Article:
t’s finally written and can be found here: http://www.travbuddy.com/travel-blogs/93388
Enjoy! Please leave comments; I live for your witty commentary.
There is something really special about having a window into the lives of people who are following after God and living according to his will. Our God is no cookie cutter; he has designed each person to contribute to his kingdom in their own unique ways and so each story of purpose plays out a bit differently. Despite this variance in application, every story of purpose evidences the joy and peace of being in alignment with the Creator.
I am blessed; I have the pleasure of counting among my acquaintances several people who are earnestly following after Christ and making something beautiful of their lives in partnership with God. Particularly on my mind this week are a couple we’ve known for a handful of years who recently welcomed a new baby into their family. With one brilliant, well-behaved, and sweet natured child born to them already, they’ve managed to make parenthood look effortless and fun. The same beauty and moving in step with God can be seen when I view the experiences of my gifted artist and musician friends; their lives are inspiring and brimming with talent and joy. These stories of precisely *how* God is working in my friends’ lives are very different from my own story. At times it is tempting for me to peer through my little window into their beautiful lives and long for their stories; for that sort of happy parenthood for Jonathan and myself or for the artist’s eye for capturing beauty with canvas or instrument. But I know, realistically, that our story of children would play out differently (and likely more chaotically), and any attempt to write my life into a story of a fine artist would be laughable. I have my own story and it too is joyful, purposeful, and lovely.
I take great pleasure in introspecting on the ways God uses each of us so differently, crafting beautiful lives with us in the process. It stirs similar feelings within me to when I view a majestic mountain or the seemingly endless ocean from shore. God is amazing; his work in the world, both in nature and in the lives of those around us, is ever present and evident. Are you looking for it? Do you see it?
I’ve continued my journey through the classics over the past month, with a slight detour through modern fiction.
Currently reading; barely into chapter three but so for the regurgitation of hedonism is a bit sickening.
Rating: Four Stars
Started reading Jasper Fforde’s latest novel in the Thursday Next series and realized I’d forgotten a lot of details from the preceding four novels (The Eyre Affair, Lost in a Good Book, The Well of Lost Plots, Something Rotten). So I put down OnOTIM and picked up The Eyre Affair and read through it and the three others before diving back into OnOTIM. I really love this series (along with Fforde’s other series- the Nursery Crimes) and the latest addition did not disappoint. I did feel however that the ending was compacted and rushed compared to the pace of the rest of the novel. My husband also enjoys this fantasy series so I’d say the appeal is definitely cross gender. It’s got everything to love: romance, drama, action, mystery, time travel, sarcasm and dry wit.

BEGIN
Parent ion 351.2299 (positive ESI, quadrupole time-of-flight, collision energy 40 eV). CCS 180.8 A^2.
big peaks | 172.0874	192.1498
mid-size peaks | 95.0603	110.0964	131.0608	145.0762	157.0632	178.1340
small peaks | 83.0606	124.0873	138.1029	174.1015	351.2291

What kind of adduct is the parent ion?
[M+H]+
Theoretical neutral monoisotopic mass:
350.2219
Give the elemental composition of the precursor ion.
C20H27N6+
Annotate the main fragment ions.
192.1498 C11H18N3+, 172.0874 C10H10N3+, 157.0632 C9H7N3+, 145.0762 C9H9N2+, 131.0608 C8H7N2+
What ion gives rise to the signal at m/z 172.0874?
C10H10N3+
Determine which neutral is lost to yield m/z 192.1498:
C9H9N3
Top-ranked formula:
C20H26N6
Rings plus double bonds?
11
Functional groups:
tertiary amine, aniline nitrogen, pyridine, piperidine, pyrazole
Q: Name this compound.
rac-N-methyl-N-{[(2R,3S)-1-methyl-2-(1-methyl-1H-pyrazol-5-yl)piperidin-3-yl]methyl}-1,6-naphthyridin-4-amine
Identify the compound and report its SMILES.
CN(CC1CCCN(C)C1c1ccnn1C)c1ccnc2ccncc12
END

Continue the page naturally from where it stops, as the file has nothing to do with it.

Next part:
Rating: Five Stars
Willa Cather’s historical love story is beautiful. Her gift with descriptive text is unmatched; I was able to pull myself easily into the Nebraskan landscape she gloriously describes. My favorite excerpts below:
“She threw her arms around me, and her dear face was all wet with tears. I stood watching their white dresses glimmer smaller and smaller down the sidewalk as they went away. I have had no other success that pulled at my heartstrings like that one.”
“The windy springs and the blazing summers, one after another, had enriched and mellowed that flat tableland; all the human effort that had gone into it was coming back in long, sweeping lines of fertility.”
“If there was a road, I could not make it out in the faint starlight. There was nothing but land: not a country at all, but the material out of which countries are made.”
Rating: Two Stars
Very short novel that didn’t convey any deep meaning or instill deep identification or sympathy with the characters. Forgettable.
Rating: Four Stars
I would have rated Dickens’ classic novel with five stars if it weren’t for his style in use of language. Something about the way he wrote causes difficulty in reading comprehension; I often found myself rereading sentences or paragraphs to discern what was happening in the scene or what the characters were trying to convey with their speech. Aside from the language style, the novel holds up brilliantly on all other aspects to be judged. The characters are strongly developed, the descriptive narrative paints the picture of scene well, and the plot is engaging. It’s also a happy bonus for me when the story teaches a moral lesson in parallel with the narrative unfolding and that is just what AToTC accomplishes. It speaks volumes on revenge, mob rule and sacrificial love.
Rating: Two Stars
The quality of writing in this novel is sophomoric and it shows in the dialogue and the descriptive text. Might be a good simple read for children but there are much better novels for adult consumption.